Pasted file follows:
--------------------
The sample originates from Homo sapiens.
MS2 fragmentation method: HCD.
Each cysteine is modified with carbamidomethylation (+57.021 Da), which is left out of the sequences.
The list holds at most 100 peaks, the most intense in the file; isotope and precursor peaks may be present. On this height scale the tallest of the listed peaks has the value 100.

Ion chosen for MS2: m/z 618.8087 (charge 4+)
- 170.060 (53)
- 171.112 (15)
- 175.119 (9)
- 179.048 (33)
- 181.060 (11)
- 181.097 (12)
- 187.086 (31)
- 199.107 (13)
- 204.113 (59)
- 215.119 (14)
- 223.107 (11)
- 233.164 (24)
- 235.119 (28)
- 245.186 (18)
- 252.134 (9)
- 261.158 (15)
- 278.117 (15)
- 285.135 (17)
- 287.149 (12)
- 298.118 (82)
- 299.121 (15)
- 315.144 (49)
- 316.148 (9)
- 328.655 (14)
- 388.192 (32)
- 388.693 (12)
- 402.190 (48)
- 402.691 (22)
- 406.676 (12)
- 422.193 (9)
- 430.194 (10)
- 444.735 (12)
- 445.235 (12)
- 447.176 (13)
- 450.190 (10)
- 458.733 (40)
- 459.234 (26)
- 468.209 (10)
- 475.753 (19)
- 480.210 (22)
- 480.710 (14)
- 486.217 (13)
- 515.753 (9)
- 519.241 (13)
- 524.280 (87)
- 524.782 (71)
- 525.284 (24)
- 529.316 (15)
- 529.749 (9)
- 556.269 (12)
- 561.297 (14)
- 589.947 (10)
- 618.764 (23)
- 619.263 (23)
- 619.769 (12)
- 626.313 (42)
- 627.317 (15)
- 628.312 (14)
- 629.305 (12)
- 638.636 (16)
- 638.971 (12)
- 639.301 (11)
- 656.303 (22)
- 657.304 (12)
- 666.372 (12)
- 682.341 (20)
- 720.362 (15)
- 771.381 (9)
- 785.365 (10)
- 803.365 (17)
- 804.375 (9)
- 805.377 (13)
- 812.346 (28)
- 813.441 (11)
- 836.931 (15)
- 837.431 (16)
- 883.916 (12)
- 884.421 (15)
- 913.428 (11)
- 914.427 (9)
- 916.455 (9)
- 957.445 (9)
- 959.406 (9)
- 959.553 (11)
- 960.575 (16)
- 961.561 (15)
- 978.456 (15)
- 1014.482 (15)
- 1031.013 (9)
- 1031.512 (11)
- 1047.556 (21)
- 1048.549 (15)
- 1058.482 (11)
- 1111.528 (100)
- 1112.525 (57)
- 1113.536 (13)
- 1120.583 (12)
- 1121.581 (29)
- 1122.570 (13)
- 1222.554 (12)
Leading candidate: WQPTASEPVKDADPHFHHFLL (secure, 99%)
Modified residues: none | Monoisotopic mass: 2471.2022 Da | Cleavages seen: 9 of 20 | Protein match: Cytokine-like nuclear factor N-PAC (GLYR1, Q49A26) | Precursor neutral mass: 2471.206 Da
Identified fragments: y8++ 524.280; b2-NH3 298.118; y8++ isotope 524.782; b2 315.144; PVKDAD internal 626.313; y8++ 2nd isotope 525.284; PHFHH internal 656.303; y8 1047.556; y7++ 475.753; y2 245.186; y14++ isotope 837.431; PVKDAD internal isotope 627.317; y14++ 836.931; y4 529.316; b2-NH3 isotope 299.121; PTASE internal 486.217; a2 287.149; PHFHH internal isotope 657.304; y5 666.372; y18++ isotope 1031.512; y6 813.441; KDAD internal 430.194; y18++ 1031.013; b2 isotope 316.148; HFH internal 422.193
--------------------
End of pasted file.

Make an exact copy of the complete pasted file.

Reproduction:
The sample originates from Homo sapiens.
MS2 fragmentation method: HCD.
Each cysteine is modified with carbamidomethylation (+57.021 Da), which is left out of the sequences.
The list holds at most 100 peaks, the most intense in the file; isotope and precursor peaks may be present. On this height scale the tallest of the listed peaks has the value 100.

Ion chosen for MS2: m/z 618.8087 (charge 4+)
- 170.060 (53)
- 171.112 (15)
- 175.119 (9)
- 179.048 (33)
- 181.060 (11)
- 181.097 (12)
- 187.086 (31)
- 199.107 (13)
- 204.113 (59)
- 215.119 (14)
- 223.107 (11)
- 233.164 (24)
- 235.119 (28)
- 245.186 (18)
- 252.134 (9)
- 261.158 (15)
- 278.117 (15)
- 285.135 (17)
- 287.149 (12)
- 298.118 (82)
- 299.121 (15)
- 315.144 (49)
- 316.148 (9)
- 328.655 (14)
- 388.192 (32)
- 388.693 (12)
- 402.190 (48)
- 402.691 (22)
- 406.676 (12)
- 422.193 (9)
- 430.194 (10)
- 444.735 (12)
- 445.235 (12)
- 447.176 (13)
- 450.190 (10)
- 458.733 (40)
- 459.234 (26)
- 468.209 (10)
- 475.753 (19)
- 480.210 (22)
- 480.710 (14)
- 486.217 (13)
- 515.753 (9)
- 519.241 (13)
- 524.280 (87)
- 524.782 (71)
- 525.284 (24)
- 529.316 (15)
- 529.749 (9)
- 556.269 (12)
- 561.297 (14)
- 589.947 (10)
- 618.764 (23)
- 619.263 (23)
- 619.769 (12)
- 626.313 (42)
- 627.317 (15)
- 628.312 (14)
- 629.305 (12)
- 638.636 (16)
- 638.971 (12)
- 639.301 (11)
- 656.303 (22)
- 657.304 (12)
- 666.372 (12)
- 682.341 (20)
- 720.362 (15)
- 771.381 (9)
- 785.365 (10)
- 803.365 (17)
- 804.375 (9)
- 805.377 (13)
- 812.346 (28)
- 813.441 (11)
- 836.931 (15)
- 837.431 (16)
- 883.916 (12)
- 884.421 (15)
- 913.428 (11)
- 914.427 (9)
- 916.455 (9)
- 957.445 (9)
- 959.406 (9)
- 959.553 (11)
- 960.575 (16)
- 961.561 (15)
- 978.456 (15)
- 1014.482 (15)
- 1031.013 (9)
- 1031.512 (11)
- 1047.556 (21)
- 1048.549 (15)
- 1058.482 (11)
- 1111.528 (100)
- 1112.525 (57)
- 1113.536 (13)
- 1120.583 (12)
- 1121.581 (29)
- 1122.570 (13)
- 1222.554 (12)
Leading candidate: WQPTASEPVKDADPHFHHFLL (secure, 99%)
Modified residues: none | Monoisotopic mass: 2471.2022 Da | Cleavages seen: 9 of 20 | Protein match: Cytokine-like nuclear factor N-PAC (GLYR1, Q49A26) | Precursor neutral mass: 2471.206 Da
Identified fragments: y8++ 524.280; b2-NH3 298.118; y8++ isotope 524.782; b2 315.144; PVKDAD internal 626.313; y8++ 2nd isotope 525.284; PHFHH internal 656.303; y8 1047.556; y7++ 475.753; y2 245.186; y14++ isotope 837.431; PVKDAD internal isotope 627.317; y14++ 836.931; y4 529.316; b2-NH3 isotope 299.121; PTASE internal 486.217; a2 287.149; PHFHH internal isotope 657.304; y5 666.372; y18++ isotope 1031.512; y6 813.441; KDAD internal 430.194; y18++ 1031.013; b2 isotope 316.148; HFH internal 422.193